One important motivator of increased international trade was China's inclusion in the World Trade Organization (WTO) on December 11, 2001, leading to reduced or eliminated tariffs on much of China's agricultural exports. Due to the resulting opening of international markets to Chinese agriculture, by 2004 the value of China's agricultural exports exceeded $17.3 billion (US). Since China's inclusion in the WTO, its agricultural trade has not been liberalized to the same extent as its manufactured goods trade. Markets within China are still relatively closed-off to foreign companies. Due to its large and growing population, it is speculated that if its agricultural markets were opened, China would become a consistent net importer of food, possibly destabilizing the world food market. The barriers enforced by the Chinese government on grains are not transparent because China’s state trading in grains is conducted through its Cereal, Oil, and Foodstuffs Importing and Exporting Corporation (COFCO).[24]

Food Safety

As a developing nation, China has relatively low sanitary and phytosanitary (SPS) standards for its agricultural goods. Corruption in the government, such as the bribery of former head of the State Food and Drug Administration Zheng Xiaoyu, has also complicated China's regulation difficulties.[25] Excessive pesticide residues, low food hygiene, unsafe additives, contamination with heavy metals and other contaminants, and misuse of veterinary drugs have all led to trade restrictions with developed nations such as Japan, the United States, and the European Union.[26] These problems have also led to public outcry, such as in the melamine-tainted dog food scare and the carcinogenic-tainted seafood import restriction, leading to measures such as the "China-free" label.[27]

Organic food products

China has developed a Green Food program where produce is certified for low pesticide input.[28] This has been articulated into Green food Grade A and Grade AA. This Green Food AA standard has been aligned with IFOAM international standards for organic farming and has formed the basis of the rapid expansion of organic agriculture in China[13].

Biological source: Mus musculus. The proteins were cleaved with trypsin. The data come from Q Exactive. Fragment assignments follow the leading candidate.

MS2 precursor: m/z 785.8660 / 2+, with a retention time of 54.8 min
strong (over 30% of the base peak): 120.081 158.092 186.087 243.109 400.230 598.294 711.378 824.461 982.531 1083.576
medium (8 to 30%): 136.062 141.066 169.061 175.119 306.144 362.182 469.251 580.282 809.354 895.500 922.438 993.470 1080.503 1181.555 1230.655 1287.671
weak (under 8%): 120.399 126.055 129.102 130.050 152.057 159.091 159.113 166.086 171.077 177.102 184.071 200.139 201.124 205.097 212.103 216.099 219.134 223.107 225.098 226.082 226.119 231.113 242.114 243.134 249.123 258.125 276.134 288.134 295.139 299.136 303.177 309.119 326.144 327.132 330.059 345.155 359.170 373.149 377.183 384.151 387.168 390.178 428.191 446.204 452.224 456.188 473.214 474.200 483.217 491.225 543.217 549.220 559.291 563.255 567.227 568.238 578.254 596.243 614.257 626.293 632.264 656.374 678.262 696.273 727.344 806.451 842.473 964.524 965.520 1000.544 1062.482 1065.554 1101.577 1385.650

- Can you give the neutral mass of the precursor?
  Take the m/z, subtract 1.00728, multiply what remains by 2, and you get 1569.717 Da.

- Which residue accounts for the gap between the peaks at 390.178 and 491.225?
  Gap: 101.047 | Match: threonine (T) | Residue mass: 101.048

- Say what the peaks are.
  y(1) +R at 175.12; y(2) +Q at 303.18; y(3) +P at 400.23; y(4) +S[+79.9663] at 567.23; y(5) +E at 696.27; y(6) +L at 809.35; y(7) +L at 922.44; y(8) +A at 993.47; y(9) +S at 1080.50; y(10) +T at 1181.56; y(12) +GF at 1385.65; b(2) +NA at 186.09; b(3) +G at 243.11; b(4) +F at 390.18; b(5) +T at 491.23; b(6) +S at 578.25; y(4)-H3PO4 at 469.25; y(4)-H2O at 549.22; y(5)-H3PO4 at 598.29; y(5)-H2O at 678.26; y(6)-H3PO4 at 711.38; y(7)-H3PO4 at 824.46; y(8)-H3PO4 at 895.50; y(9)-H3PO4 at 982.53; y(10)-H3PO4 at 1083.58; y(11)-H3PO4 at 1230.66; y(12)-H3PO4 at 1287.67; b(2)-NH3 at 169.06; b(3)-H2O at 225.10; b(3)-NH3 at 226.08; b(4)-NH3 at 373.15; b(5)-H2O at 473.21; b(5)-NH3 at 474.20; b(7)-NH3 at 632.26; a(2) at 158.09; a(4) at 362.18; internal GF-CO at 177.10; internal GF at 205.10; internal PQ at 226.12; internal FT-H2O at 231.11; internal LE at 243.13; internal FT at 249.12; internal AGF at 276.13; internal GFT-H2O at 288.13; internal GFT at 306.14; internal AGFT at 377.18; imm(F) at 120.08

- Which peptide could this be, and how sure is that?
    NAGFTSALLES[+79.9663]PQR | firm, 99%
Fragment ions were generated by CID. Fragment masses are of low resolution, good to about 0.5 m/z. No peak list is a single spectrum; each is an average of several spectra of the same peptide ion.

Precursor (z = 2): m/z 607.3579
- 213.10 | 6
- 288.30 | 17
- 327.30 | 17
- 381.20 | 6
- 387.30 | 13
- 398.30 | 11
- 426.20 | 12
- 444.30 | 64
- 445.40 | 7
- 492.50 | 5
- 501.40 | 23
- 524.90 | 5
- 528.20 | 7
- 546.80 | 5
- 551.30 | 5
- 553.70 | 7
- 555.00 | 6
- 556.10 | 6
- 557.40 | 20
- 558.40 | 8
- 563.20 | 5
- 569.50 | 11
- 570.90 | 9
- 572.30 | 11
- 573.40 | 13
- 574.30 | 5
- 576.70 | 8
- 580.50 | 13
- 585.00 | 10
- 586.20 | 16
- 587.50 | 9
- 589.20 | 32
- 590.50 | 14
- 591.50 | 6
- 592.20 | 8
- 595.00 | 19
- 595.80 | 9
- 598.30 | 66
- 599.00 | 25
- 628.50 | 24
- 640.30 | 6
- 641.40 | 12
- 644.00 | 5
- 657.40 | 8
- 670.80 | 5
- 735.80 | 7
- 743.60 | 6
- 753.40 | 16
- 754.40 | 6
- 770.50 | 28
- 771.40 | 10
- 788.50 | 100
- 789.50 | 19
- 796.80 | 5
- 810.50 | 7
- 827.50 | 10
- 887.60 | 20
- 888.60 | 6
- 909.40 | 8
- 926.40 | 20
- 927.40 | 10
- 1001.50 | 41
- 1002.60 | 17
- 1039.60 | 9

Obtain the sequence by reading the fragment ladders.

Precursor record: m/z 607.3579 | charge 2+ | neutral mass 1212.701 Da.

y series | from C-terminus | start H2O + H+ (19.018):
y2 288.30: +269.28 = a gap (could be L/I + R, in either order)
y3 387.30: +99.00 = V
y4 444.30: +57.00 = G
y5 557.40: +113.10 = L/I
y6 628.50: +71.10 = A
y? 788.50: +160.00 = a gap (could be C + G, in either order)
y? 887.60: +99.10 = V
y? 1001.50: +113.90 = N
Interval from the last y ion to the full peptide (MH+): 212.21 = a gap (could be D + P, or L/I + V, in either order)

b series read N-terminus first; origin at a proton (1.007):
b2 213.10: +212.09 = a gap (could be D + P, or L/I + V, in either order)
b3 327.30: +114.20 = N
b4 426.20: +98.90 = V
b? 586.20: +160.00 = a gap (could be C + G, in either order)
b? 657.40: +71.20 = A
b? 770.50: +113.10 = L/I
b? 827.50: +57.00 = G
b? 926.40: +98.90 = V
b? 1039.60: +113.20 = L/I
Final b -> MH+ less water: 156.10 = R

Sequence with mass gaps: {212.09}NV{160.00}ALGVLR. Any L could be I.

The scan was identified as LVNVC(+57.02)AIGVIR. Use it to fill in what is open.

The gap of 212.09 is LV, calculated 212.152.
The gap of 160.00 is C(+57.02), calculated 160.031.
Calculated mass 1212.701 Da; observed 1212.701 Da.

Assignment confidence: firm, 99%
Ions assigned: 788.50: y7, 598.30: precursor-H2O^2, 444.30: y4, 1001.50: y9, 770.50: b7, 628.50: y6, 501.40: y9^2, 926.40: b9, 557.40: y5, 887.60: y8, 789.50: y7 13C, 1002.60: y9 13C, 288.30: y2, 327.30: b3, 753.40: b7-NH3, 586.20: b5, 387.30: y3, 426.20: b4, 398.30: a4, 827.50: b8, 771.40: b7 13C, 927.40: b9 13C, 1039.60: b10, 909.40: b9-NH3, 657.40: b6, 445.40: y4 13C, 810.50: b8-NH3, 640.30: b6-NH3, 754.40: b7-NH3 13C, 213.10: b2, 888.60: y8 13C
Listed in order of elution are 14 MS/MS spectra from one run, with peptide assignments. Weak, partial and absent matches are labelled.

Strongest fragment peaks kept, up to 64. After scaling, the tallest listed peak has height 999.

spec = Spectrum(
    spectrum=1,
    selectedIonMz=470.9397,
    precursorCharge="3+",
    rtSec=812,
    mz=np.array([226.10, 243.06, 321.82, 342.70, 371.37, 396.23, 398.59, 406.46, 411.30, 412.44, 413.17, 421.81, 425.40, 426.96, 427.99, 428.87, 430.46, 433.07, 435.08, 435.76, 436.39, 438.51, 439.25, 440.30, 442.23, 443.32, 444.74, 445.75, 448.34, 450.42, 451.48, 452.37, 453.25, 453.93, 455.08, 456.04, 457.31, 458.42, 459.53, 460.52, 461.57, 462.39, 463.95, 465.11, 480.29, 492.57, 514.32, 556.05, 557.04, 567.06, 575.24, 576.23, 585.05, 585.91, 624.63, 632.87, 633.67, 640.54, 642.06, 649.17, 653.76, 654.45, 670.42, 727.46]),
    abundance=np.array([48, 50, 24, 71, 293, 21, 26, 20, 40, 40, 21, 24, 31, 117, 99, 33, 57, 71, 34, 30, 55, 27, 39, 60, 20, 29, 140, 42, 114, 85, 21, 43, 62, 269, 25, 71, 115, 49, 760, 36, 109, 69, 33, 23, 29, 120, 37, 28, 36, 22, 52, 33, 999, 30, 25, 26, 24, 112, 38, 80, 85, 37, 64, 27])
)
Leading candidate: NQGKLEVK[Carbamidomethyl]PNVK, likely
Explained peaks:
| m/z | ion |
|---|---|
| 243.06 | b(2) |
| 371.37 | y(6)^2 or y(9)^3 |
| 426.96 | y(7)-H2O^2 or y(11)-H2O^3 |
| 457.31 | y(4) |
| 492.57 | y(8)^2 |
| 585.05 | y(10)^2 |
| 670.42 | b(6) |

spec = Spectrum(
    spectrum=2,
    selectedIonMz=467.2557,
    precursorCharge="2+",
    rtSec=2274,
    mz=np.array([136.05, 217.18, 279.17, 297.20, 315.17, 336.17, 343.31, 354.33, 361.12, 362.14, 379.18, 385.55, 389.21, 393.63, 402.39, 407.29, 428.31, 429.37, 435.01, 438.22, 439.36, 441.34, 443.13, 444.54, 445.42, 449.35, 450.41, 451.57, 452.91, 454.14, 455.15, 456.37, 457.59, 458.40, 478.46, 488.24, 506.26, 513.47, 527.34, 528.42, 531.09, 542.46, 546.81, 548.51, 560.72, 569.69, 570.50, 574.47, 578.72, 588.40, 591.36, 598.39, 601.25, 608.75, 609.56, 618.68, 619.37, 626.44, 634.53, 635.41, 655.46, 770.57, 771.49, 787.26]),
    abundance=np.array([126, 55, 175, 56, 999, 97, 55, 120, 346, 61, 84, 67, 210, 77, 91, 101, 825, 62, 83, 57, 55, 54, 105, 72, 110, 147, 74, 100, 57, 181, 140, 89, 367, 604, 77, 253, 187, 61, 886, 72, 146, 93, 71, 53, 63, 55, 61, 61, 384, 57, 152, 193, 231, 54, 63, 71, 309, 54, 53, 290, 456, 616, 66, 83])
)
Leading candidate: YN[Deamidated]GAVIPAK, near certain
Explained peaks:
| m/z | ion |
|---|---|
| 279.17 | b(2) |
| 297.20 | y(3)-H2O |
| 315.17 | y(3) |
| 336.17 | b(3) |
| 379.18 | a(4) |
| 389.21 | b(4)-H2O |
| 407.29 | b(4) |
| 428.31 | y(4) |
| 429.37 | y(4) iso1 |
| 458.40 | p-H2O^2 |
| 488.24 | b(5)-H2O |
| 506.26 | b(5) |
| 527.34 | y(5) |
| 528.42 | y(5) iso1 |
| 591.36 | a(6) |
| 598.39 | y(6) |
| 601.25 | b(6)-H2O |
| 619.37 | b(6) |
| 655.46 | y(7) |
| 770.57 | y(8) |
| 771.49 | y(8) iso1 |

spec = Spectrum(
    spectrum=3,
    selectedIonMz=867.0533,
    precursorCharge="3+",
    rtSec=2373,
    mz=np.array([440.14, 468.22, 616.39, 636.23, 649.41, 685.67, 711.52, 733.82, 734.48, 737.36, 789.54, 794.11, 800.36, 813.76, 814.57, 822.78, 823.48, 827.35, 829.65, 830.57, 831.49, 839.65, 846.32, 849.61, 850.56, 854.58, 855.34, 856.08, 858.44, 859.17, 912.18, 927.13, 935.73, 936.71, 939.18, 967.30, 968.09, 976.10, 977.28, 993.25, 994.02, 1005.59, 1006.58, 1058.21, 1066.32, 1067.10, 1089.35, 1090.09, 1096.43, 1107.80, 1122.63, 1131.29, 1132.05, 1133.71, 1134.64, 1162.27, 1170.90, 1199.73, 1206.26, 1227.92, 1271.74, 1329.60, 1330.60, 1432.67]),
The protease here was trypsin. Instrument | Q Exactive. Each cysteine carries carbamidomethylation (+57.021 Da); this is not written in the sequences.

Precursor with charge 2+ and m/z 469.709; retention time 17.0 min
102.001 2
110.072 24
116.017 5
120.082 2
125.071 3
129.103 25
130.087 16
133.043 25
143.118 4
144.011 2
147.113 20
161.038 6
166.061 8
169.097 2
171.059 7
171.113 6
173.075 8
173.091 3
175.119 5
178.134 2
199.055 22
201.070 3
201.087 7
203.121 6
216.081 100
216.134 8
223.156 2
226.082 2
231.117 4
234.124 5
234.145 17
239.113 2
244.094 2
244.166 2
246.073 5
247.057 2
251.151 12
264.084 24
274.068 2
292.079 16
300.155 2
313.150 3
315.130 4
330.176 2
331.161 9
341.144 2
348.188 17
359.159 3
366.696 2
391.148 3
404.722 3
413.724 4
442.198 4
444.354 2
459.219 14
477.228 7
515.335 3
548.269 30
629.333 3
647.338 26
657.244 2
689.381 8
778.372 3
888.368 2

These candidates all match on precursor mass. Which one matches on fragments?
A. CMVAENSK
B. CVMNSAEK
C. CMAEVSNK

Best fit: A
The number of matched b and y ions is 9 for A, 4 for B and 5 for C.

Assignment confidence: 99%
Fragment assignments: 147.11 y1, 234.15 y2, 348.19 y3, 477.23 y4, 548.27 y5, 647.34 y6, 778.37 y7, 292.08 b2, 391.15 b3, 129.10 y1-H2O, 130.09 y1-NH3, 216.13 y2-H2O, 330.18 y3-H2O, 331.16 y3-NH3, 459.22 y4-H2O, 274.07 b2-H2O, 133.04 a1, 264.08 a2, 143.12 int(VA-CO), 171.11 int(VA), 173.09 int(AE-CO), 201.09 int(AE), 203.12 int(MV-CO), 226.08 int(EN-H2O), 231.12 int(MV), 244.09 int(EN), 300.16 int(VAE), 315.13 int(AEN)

See also

China portal

Further reading

References

  1. ^ Diamond, Jared (1999). Guns, Germs, and Steel: The Fates of Human Societies. New York: W.W. Norton & Company. ISBN 0-393-31755-2. 
  2. ^ Y. Zong, Z. Chen, J. B. Innes, C. Chen, Z. Wang & H. Wang (2007). Fire and flood management of coastal swamp enabled first rice paddy cultivation in east China. Nature 449: 459-462
  3. ^ Needham, Joseph (1986). Science and Civilization in China: Volume 4, Physics and Physical Technology, Part 3, Civil Engineering and Nautics. Taipei: Caves Books Ltd. Page 271.
  4. ^ Needham, Joseph (1986). Science and Civilization in China: Volume 4, Physics and Physical Technology, Part 2, Mechanical Engineering. Taipei: Caves Books Ltd. Page 184.
  5. ^ Needham, Volume 4, Part 2, 89, 110.
  6. ^ Needham, Volume 4, Part 2, 33.
  7. ^ Needham, Volume 4, Part 2, 110.
  8. ^ The World Economy, Angus Maddison, p.20, ISBN 9264022619
  9. ^ Peng Xizhe (彭希哲), "Demographic Consequences of the Great Leap Forward in China's Provinces," Population and Development Review 13, no. 4 (1987), 639-70.
    For a summary of other estimates, please refer to this link
  10. ^ OECD Review of Agricultural Policies - China
  11. ^ Critical Choices for China's Agricultural Policy
  12. ^ NPR
  13. ^ a b c Paull, J.,China's Organic Revolution, Journal of Organic Systems, 2(1) 1-11, 2007.
  14. ^ China: Geography
  15. ^ Jianming, Cai (2003-04-01). "Periurban Agriculture Development in China" (PDF). Urban Agriculture Magazine 9. http://www.ruaf.org/system/files?file=Periurban%20Agriculture%20Development%20in%20China.pdf. Retrieved 2007-07-12. 
  16. ^ Guo H.B. (27 August 2008). "Cultivation of lotus (Nelumbo nucifera Gaertn. ssp. nucifera) and its utilization in China". Genetic Resources and Crop Evolution. http://www.springerlink.com/content/55785273q5113728/. Retrieved 2008-10-20.  Available online (non-free) through SpringerLink.
  17. ^ Huang Hongwen (1987). "Lotus of China". Auburn University Lotus Project. http://www.ag.auburn.edu/hort/landscape/LOTUS_book_excerpt.html. Retrieved 2008-10-20. 
  18. ^ [1]
  19. ^ Shi, Haitao; Parham, James F; Fan, Zhiyong; Hong, Meiling; Yin, Feng (2008-01-01). "Evidence for the massive scale of turtle farming in China". Oryx (Cambridge University Press) 42: pp. 147–150. doi:10.1017/S0030605308000562. http://journals.cambridge.org/action/displayFulltext?type=1&fid=1738732&jid=ORX&volumeId=42&issueId=01&aid=1738724. Retrieved 2009-12-26. 
  20. ^ Beijing Official Website International
  21. ^ Aquifer depletion
  22. ^ www.thehandthatfeedsus.org/handbook/CHINA.pdf
  23. ^ "Argument - Trends in Agricultural Policy." International Institute for Applied Systems Analysis.
  24. ^ Economic Reform and the Changing Pattern of China's Agricultural Trade
  25. ^ BBC News
  26. ^ Choices Article - Challenges for China's Agricultural Exports: Compliance with Sanitary and Phytosanitary Measures
  27. ^ Julie's Health Club - Where alternative and mainstream health meet | Chicago Tribune | Blog | Julie's Health Club
  28. ^ China's Organic Revolution